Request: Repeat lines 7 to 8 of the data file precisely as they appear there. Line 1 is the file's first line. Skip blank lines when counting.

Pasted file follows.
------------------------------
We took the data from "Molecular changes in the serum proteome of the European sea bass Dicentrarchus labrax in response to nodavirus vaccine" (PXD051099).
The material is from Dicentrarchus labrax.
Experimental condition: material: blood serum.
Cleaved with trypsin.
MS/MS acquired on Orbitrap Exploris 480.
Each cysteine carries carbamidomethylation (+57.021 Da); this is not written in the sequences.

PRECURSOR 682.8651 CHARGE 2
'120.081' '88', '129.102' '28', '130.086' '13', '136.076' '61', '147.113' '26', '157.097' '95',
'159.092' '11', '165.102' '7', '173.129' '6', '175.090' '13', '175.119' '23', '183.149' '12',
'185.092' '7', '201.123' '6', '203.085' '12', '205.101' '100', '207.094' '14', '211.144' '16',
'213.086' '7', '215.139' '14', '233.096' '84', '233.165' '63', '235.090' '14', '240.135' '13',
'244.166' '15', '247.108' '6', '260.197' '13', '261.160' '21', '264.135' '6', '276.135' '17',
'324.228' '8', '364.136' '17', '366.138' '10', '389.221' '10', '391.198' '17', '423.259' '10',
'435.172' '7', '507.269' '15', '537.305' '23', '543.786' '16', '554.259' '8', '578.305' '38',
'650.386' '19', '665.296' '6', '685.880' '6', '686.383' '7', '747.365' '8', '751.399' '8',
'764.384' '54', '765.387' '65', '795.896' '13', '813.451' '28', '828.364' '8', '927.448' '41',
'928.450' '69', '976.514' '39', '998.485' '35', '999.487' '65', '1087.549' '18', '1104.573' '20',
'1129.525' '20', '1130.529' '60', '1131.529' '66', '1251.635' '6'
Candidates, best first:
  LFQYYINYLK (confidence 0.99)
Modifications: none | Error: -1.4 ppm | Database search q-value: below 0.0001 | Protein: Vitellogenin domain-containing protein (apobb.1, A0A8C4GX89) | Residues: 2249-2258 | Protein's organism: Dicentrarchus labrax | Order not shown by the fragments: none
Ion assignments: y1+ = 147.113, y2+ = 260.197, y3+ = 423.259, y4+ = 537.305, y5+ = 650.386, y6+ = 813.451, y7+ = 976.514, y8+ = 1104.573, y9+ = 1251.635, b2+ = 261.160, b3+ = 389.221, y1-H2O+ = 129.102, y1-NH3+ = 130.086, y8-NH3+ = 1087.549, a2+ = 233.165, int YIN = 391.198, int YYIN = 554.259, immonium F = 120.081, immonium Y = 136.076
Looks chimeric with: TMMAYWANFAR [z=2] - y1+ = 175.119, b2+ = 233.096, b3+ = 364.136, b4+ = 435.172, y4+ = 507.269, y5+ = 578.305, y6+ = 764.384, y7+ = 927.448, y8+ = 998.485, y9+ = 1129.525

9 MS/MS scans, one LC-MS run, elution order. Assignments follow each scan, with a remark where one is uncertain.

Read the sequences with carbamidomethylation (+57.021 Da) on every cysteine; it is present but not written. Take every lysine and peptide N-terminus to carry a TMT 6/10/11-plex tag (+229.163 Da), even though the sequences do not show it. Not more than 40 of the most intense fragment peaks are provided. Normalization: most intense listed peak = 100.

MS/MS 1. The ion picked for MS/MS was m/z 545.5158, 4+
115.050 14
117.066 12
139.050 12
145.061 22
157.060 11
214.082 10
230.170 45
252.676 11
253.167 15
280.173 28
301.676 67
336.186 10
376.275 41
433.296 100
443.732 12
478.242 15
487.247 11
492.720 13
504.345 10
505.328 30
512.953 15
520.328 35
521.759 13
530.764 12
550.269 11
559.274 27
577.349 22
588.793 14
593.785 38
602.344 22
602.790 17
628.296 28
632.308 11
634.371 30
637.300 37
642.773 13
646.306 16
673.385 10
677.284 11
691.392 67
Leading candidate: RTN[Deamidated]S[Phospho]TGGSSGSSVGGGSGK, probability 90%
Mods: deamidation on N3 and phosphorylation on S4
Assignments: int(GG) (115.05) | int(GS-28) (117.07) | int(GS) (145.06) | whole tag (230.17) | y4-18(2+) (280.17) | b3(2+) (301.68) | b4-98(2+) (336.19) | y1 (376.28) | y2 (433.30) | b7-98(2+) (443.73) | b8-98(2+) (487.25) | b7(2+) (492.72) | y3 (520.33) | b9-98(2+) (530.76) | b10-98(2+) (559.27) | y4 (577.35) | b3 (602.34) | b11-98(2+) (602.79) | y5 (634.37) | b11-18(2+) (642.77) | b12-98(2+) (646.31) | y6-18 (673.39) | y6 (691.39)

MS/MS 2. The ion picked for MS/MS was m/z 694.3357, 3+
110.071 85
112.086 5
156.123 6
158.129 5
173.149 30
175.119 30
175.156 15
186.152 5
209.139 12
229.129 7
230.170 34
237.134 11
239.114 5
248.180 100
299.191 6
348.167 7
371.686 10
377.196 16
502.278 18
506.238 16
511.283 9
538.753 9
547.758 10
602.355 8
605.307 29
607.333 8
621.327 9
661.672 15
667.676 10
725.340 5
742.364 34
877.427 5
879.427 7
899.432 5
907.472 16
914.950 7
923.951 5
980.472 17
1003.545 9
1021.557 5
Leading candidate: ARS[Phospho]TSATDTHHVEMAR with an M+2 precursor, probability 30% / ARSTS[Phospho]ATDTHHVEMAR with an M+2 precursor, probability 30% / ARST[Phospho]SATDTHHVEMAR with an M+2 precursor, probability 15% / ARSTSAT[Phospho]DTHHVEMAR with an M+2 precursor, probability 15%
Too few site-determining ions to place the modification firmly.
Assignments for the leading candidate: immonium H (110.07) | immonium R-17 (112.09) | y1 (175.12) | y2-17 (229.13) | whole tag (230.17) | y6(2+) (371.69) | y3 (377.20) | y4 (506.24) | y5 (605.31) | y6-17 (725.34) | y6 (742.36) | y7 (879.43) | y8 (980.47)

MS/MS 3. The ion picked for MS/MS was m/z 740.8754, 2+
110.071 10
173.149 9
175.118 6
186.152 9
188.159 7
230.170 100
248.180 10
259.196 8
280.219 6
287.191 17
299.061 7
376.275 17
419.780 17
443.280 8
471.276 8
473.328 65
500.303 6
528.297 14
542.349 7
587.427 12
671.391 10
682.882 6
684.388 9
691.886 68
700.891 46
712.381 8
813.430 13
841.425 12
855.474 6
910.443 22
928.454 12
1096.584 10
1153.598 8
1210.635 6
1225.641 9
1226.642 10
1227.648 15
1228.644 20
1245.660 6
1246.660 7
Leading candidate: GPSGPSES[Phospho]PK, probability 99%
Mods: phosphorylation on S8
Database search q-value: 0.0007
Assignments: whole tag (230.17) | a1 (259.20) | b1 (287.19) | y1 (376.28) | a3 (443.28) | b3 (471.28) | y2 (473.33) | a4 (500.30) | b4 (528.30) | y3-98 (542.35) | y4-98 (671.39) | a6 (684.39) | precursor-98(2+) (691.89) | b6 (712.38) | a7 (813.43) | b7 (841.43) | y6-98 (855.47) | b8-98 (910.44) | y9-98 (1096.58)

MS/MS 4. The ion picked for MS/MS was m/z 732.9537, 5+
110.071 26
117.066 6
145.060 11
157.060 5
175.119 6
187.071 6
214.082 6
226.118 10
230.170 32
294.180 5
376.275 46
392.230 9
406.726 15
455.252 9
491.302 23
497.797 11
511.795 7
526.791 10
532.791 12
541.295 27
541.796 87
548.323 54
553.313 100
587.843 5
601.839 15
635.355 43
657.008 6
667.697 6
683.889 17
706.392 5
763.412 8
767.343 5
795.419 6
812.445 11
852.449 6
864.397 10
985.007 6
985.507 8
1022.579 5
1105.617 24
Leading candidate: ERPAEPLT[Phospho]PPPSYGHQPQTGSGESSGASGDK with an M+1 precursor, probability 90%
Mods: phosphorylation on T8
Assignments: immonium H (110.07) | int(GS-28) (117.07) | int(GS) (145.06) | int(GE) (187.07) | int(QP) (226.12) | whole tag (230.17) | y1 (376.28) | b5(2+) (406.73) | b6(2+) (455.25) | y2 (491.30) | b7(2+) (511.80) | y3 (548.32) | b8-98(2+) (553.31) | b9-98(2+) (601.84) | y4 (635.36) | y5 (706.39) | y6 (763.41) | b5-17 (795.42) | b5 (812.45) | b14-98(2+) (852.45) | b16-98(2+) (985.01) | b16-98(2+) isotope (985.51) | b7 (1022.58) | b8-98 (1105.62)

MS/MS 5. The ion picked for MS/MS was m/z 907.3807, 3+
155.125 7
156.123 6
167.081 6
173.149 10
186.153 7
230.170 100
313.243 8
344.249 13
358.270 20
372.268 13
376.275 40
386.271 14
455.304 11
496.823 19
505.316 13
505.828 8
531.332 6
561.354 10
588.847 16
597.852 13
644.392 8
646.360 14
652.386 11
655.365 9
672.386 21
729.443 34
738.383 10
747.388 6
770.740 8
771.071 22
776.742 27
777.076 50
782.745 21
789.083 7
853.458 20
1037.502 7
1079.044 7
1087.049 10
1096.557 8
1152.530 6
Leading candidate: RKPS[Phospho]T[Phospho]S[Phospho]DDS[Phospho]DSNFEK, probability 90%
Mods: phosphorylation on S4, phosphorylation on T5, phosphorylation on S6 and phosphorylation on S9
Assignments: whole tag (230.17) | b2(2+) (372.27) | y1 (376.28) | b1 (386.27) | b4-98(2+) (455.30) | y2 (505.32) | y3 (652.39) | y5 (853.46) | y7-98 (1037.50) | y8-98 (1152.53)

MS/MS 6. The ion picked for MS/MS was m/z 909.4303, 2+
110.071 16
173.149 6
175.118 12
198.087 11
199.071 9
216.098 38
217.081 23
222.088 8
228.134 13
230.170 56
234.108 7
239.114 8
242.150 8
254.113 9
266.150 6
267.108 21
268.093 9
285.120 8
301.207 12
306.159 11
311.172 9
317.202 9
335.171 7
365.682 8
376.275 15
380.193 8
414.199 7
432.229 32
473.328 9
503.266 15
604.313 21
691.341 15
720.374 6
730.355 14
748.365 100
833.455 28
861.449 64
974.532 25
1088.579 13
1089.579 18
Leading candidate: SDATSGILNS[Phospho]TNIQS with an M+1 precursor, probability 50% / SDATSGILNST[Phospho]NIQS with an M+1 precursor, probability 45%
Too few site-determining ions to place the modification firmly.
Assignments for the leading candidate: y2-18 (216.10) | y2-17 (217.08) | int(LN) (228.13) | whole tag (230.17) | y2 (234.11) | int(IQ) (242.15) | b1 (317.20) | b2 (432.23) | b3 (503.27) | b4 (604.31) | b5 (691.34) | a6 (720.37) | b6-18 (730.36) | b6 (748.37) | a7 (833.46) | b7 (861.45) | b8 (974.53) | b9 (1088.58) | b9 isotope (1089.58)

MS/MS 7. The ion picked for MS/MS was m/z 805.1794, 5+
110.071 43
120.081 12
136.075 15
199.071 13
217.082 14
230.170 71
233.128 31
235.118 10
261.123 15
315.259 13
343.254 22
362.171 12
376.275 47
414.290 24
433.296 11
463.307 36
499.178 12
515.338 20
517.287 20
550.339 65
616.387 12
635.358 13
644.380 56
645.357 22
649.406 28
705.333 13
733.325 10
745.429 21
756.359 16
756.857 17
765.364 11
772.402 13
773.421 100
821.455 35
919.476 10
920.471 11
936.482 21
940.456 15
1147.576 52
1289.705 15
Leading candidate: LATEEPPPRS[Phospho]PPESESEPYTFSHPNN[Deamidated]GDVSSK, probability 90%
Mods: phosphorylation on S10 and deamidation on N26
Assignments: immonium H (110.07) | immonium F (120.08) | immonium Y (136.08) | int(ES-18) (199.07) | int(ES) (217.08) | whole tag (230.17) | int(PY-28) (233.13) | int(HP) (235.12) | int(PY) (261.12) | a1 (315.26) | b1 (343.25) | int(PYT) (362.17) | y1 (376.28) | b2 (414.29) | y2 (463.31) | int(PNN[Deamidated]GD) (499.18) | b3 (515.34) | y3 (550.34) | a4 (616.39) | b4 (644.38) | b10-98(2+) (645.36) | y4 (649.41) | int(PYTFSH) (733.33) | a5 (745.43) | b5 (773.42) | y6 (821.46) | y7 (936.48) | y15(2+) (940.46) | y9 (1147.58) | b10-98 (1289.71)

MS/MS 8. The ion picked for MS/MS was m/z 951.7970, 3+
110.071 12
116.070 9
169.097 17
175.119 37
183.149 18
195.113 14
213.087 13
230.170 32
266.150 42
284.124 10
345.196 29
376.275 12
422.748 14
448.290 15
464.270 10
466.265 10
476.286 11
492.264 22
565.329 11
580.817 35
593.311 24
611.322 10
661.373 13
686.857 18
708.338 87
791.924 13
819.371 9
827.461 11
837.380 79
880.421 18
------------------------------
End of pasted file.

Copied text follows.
PRECURSOR 682.8651 CHARGE 2
'120.081' '88', '129.102' '28', '130.086' '13', '136.076' '61', '147.113' '26', '157.097' '95',